For much of American history, immigrants have been depicted through a lens of suspicion, investigated, and even criminalized. This distorted outlook is rooted in nativist assumptions that have fundamentally influenced much of the US apparatus.
As a result, we find ourselves surrounded by rhetoric and imagery that portray immigrants, especially those from Mexico and Central America, as morally corrupt border crossers who threaten “American values.”
However, within these harsh narratives and policy decisions around undocumented immigration, there is a group of young immigrants, who for nearly two decades, has been tokenized by public opinion as “deserving” of the privilege of living and working in the US.
They are the DREAMers. They are my students, and I used to be one of them.
Safety of Legality
As a college professor, immigration scholar, and former DACA recipient, I have dedicated my professional career to interrogating the lived experiences of undocumented youth and young adults in educational institutions.
Throughout the years, my research has taken me into their lives as I listened to their reflections on the intersecting and complex impacts of DACA on their lives. For many, the simple reality that they could exist without fear of being “found out” was in itself humanizing.
The epistemic injustice rooted in designating someone as “illegal” can be seen in violent programs such as Secure Communities and 287g, which allow local law enforcement to collaborate with ICE to funnel undocumented immigrants into immigrant detention centers. Many of them are only stopped for minor traffic infractions.
In all of the interviews I conducted over six years, one common theme holds true: the safety of legality, even if liminal and temporarily, has gifted DACA recipients the human right to exist beyond surviving in a nation that never ceases to impose new ways of limiting their pursuit of happiness.
Crafting a viable pathway to citizenship for DREAMers gives millions the dignity to choose the trajectory of their own lives. It also restores dignity to the US as it seeks to move beyond its recent immigration track record.
Named in reference to the Development, Relief, and Education for Alien Minors (DREAM) Act, a 2001 bill proposed by Senator Dick Durbin (D- Illinois) and former Senator Orrin Hatch (R- Utah) for undocumented children, youth, and young adults, the DREAMers have spent most of their lives in the US, developing similar values, interests, and sense of duty to the country that US-born citizens learn throughout their life.
Yet, because of their undocumented status, they are often used as political pawns in on-going bipartisan negotiations on immigration.
As we move beyond the apocalyptic tenure of the Trump administration, it is time to put an end to the uncertainty that plagues the lives of millions of DREAMers who currently benefit, or hope to benefit, from DACA and provide a direct pathway to citizenship.
The DACA program, implemented in 2012, had the potential to benefit over two million DREAMers. It allowed hundreds of thousands to come out of the shadows, receive deferral from deportation, as well as obtain documentation. This permitted them to engage in active citizenship by opening bank accounts, get driver’s licenses, and for those I interviewed, enroll in college and work in jobs related to their study.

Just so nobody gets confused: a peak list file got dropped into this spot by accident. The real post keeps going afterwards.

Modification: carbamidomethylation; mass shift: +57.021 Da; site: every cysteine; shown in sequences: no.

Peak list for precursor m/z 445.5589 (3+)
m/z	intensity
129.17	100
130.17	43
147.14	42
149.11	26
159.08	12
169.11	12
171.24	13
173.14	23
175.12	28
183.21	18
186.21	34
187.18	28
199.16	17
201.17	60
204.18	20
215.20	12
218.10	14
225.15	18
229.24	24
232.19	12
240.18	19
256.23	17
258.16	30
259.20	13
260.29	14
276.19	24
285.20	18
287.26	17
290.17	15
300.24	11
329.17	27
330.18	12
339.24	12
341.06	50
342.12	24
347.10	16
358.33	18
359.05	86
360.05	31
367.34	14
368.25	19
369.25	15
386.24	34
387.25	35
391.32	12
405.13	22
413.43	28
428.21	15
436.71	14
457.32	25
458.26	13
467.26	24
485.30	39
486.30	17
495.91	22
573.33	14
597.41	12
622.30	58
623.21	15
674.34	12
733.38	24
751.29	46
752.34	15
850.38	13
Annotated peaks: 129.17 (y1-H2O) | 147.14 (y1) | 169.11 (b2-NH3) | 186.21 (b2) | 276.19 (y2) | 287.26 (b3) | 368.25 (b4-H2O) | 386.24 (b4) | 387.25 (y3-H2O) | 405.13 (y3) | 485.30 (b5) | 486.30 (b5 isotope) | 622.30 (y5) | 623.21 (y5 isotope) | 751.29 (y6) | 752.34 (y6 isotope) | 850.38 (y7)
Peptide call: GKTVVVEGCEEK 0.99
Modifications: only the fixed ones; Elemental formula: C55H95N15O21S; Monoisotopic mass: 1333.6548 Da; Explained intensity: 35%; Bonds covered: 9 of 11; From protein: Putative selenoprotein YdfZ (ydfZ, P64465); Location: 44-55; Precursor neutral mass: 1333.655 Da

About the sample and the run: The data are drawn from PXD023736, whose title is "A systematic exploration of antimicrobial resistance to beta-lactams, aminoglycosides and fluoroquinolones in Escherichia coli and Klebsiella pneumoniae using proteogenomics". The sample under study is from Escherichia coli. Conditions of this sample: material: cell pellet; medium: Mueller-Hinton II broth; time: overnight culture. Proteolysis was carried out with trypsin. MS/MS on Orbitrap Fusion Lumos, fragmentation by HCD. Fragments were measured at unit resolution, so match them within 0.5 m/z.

As part of the Trump administration’s tactics to carry out a militant anti-immigrant agenda, DACA was rescinded. This action and the resulting legal battle has kept new applicants from benefiting from the program.
Those who applied before 2017 have also faced difficulties and restrictions related to their work authorization cards. This has deterred many from renewing applications for fear of getting rejected and being deported.
Even after immigration advocates challenged Trump’s DACA rescission, recipients had to endure the agony of having one’s future in the hands of the Supreme Court.
Last Friday afternoon, however, Federal Judge Nicholas Garaufis ordered the Department of Homeland Security to reinstate the DACA program. The order went into effect on Monday, and as a result, it is expected that more than a million DREAMers will be able to apply for DACA status for the first time.
Those who already hold work authorization cards through DACA will be able to renew them for two years. It is for this reason that Friday’s judicial decision brings tentative hope to those who are ready for the Biden-Harris administration to deliver on their campaign promise of healing this nation’s soul.
For DREAMers, each branch of the American government has shaped their lives: from the multiple bills introduced to Congress between 2001 and 2019, through the Executive Order and subsequent rescission of DACA, all the way to the Supreme Court’s ruling that found flaws in Trump’s efforts to rescind the DACA program.
This legal limbo that DREAMers have been conditioned to live with may make some of them skeptical about Friday’s decision. Nevertheless, to many, the timing of Judge Garaufis’ ruling indicates that this could be the beginning of the end of decades of struggle to make tangible, comprehensive change to our immigration system.
It is in the hands of the Biden-Harris administration to undo the profound impact of years of fear and uncertainty for DREAMers and send a message not only to them but to all immigrants and their families the US has the potential to move beyond its unjust treatment of immigrants.Disclaimer: The views and opinions expressed here are those of the author and do not necessarily reflect the editorial position of The Globe Post.